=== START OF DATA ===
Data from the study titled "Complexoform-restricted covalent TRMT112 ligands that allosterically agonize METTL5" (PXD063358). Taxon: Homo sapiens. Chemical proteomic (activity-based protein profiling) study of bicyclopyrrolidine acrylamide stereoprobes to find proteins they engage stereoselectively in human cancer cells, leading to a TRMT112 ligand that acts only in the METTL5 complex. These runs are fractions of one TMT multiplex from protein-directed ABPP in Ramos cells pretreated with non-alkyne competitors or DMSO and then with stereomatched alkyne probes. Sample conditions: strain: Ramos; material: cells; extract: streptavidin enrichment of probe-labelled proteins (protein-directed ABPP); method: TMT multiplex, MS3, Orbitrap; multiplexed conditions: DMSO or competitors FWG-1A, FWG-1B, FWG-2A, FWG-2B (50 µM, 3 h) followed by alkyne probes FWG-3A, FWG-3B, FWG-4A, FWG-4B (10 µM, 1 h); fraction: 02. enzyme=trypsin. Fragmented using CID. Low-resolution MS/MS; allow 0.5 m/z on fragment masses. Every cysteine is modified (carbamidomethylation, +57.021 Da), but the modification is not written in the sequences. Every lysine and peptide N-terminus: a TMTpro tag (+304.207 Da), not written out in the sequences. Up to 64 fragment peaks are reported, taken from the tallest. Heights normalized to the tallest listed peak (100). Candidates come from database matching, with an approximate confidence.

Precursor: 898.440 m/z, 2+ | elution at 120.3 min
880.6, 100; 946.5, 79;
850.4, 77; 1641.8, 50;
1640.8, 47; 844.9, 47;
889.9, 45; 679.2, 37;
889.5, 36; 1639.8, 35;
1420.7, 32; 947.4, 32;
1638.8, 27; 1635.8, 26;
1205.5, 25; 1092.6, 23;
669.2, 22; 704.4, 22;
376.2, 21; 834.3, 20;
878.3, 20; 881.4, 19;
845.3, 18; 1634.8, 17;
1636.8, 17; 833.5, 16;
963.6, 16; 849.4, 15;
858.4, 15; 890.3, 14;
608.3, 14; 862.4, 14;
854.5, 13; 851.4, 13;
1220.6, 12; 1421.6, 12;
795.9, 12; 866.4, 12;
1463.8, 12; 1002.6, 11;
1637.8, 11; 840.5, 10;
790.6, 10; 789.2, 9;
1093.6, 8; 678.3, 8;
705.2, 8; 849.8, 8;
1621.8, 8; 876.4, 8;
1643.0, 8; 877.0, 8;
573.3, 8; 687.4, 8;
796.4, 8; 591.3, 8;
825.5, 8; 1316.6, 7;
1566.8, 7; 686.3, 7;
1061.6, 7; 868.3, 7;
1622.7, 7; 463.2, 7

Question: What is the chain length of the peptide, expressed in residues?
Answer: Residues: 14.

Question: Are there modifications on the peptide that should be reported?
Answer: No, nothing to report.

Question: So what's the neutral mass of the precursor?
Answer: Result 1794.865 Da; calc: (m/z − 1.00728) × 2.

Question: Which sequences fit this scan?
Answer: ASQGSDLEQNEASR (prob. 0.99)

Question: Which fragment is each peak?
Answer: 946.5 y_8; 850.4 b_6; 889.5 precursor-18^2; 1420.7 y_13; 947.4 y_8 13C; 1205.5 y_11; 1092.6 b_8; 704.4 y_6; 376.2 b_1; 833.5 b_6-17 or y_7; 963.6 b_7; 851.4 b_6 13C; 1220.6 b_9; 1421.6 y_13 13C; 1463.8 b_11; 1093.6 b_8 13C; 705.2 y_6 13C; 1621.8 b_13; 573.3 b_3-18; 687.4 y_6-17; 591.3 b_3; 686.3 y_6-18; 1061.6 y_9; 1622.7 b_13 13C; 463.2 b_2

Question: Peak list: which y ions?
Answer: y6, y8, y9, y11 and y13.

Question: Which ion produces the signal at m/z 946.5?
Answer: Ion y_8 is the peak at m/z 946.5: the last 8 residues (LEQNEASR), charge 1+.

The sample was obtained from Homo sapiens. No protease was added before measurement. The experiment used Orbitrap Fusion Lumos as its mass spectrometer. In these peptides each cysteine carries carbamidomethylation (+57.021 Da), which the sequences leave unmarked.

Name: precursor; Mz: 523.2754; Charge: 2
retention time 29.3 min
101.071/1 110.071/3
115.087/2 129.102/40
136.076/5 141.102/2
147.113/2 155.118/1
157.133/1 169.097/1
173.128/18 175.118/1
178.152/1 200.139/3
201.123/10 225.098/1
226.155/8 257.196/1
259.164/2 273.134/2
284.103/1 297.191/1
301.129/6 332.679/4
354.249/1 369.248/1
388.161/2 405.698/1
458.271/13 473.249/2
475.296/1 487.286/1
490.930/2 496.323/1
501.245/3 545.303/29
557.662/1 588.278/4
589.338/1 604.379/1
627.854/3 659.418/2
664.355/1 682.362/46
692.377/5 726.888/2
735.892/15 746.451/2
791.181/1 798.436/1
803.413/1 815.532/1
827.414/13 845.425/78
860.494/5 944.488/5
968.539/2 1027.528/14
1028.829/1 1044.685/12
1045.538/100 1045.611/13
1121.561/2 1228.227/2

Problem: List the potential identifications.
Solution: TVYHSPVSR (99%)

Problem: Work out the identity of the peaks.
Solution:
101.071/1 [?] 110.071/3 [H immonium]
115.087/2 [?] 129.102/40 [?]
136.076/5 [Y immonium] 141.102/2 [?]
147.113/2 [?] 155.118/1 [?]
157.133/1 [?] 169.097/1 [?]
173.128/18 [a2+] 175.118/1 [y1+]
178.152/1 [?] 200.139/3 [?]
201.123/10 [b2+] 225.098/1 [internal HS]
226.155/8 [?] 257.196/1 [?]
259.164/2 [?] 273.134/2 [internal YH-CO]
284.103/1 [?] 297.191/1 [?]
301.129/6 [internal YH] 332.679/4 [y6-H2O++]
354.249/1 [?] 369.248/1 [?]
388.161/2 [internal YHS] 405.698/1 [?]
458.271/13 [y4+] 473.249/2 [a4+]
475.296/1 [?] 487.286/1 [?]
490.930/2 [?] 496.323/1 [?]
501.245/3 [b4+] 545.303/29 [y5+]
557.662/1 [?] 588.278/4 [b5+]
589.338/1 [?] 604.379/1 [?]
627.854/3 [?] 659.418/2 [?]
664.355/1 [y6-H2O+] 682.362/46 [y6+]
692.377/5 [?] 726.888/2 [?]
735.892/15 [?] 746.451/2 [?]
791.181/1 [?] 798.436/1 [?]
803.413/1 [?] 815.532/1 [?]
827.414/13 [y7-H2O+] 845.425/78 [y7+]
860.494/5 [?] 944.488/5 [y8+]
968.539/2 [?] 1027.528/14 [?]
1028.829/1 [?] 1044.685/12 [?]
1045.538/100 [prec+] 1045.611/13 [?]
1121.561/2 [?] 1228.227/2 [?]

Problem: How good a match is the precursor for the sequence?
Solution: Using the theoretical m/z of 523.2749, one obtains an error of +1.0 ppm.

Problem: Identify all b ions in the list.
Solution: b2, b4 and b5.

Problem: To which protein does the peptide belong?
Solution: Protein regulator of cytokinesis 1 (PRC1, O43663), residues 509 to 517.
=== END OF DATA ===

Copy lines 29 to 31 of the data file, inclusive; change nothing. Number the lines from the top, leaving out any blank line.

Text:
573.3, 8; 687.4, 8;
796.4, 8; 591.3, 8;
825.5, 8; 1316.6, 7;